The Supreme Court has confirmed that it will pick up the House of Representative’s case against the Department of Justice in the Fall session. In the case, two lower courts have held that the House is right to seek grand jury materials. The materials, gathered during Special Counsel Robert Mueller’s investigation, have remained sealed.
The House is arguing that the materials should be made available to them, as they pertain to a judicial proceeding. The DOJ, on the other hand, argues that impeachment proceedings are not judicial, as they’re undertaken by the legislative branch.
Special Counsel Robert Mueller compiled a report that was completed in 2019 that dealt with alleged Russian intervention in the 2016 election. The report led to numerous indictments of individuals close to the Donald Trump presidential campaign. President Trump has railed against Mueller and the report, characterizing it as a “witch hunt” that was unfounded.
Mueller himself, however, remained a stoic and impassive figure throughout the compilation of the report. After its publication, sizable chunks were redacted by the Department of Justice. The House of Representatives, however, has requested the full, unredacted version of the report. Their reasoning is that the materials are pursuant to ongoing investigations into Donald Trump.
The Meaning of Judicial
At the heart of the case is the meaning of the word “judicial” with regards to grand jury materials. The materials are to remain sealed unless they are needed in connection to a judicial proceeding. Impeachment proceedings, the House argues, are judicial by their nature. They point to the Constitution’s wording in relation to impeachment.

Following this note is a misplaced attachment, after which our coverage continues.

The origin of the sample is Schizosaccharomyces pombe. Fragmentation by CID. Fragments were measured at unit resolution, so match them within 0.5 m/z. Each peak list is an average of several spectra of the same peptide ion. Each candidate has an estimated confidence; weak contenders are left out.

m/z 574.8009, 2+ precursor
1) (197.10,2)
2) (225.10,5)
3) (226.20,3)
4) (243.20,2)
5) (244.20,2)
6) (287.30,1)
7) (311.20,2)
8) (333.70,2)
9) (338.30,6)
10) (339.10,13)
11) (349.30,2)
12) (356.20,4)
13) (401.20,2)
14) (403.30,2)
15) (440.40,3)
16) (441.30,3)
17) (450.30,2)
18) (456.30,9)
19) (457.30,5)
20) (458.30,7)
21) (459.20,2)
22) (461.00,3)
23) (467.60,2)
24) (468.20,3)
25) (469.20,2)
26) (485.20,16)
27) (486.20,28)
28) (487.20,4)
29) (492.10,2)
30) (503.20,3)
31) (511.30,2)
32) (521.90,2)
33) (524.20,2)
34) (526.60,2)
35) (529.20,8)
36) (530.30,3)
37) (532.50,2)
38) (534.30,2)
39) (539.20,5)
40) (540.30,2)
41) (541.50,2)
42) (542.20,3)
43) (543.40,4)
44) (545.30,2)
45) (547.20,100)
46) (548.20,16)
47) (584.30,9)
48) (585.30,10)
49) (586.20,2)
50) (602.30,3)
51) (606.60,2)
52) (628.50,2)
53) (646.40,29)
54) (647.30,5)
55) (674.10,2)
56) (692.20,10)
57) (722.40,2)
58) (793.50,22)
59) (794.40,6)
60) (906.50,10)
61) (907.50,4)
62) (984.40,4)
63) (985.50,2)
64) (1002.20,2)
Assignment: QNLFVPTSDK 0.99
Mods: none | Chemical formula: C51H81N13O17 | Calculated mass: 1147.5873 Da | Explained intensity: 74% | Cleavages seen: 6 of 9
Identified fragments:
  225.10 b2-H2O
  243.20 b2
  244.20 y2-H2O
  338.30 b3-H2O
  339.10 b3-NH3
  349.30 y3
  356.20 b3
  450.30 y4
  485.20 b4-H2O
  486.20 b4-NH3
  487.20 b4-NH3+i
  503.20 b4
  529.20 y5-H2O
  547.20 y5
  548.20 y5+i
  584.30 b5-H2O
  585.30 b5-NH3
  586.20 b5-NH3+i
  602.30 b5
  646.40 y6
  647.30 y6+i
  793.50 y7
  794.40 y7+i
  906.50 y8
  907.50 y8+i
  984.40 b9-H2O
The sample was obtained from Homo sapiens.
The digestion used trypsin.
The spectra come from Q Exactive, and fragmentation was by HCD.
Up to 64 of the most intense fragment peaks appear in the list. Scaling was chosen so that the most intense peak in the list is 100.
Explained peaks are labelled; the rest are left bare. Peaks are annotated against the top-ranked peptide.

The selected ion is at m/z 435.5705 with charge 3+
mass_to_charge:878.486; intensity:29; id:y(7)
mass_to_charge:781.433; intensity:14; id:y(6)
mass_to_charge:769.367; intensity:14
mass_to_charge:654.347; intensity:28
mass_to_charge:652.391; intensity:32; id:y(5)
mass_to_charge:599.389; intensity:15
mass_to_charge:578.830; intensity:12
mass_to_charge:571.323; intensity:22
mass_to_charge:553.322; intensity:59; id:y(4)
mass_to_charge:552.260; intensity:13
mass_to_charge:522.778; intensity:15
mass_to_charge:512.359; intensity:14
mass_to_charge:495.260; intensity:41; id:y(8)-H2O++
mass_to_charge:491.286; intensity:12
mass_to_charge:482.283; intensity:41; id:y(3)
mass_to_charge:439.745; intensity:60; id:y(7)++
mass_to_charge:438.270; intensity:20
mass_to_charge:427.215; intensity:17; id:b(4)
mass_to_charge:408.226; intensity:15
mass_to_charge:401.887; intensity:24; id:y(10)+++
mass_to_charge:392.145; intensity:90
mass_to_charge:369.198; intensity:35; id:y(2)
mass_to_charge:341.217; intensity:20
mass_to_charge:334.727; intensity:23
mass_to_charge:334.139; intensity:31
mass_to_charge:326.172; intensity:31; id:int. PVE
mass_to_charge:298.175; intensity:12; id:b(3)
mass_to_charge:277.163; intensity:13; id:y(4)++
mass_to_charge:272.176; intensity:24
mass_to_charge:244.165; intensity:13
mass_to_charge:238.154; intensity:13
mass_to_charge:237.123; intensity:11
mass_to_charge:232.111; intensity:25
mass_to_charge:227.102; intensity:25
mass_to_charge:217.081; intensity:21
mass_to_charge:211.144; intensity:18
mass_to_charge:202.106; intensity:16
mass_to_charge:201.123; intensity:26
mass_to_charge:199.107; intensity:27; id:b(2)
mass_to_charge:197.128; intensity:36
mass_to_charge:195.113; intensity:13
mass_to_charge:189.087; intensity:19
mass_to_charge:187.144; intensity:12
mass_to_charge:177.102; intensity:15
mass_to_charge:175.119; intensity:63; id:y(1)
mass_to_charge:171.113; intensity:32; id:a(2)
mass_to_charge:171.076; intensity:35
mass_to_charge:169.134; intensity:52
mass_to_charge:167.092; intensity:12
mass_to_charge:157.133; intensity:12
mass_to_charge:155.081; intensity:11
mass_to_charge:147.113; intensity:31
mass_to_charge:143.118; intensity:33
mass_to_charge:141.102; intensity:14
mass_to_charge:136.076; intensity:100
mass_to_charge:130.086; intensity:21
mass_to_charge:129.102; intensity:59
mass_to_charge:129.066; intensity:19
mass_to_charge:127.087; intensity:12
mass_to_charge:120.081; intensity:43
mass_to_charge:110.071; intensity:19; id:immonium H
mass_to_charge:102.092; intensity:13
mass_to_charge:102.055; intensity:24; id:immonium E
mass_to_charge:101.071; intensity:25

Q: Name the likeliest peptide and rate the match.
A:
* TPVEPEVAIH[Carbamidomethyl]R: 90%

The Constitution includes language like how the president will be “tried” and how “judgement” will be rendered. This, House lawyers argue, is key, as it shows that impeachment was framed by the Constitution as judicial. The DOJ, however, dissents. They believe that the House, a legislative body, should not be given access to the materials.
Supreme Court to Decide
The case could have lasting ramifications for Congressional oversight. Should the Supreme Court decide that Congress can’t see sealed grand jury materials in connection to impeachment proceedings, that would mark a sizable reduction in their role as an oversight organization. The Constitution imparts specific oversight powers to Congress.
Textualists, like Neil Gorsuch and John Roberts, may side with the House over the wording of the Constitution. However, the two conservative justices may side with the Department of Justice, supporting their more permissive view of oversight.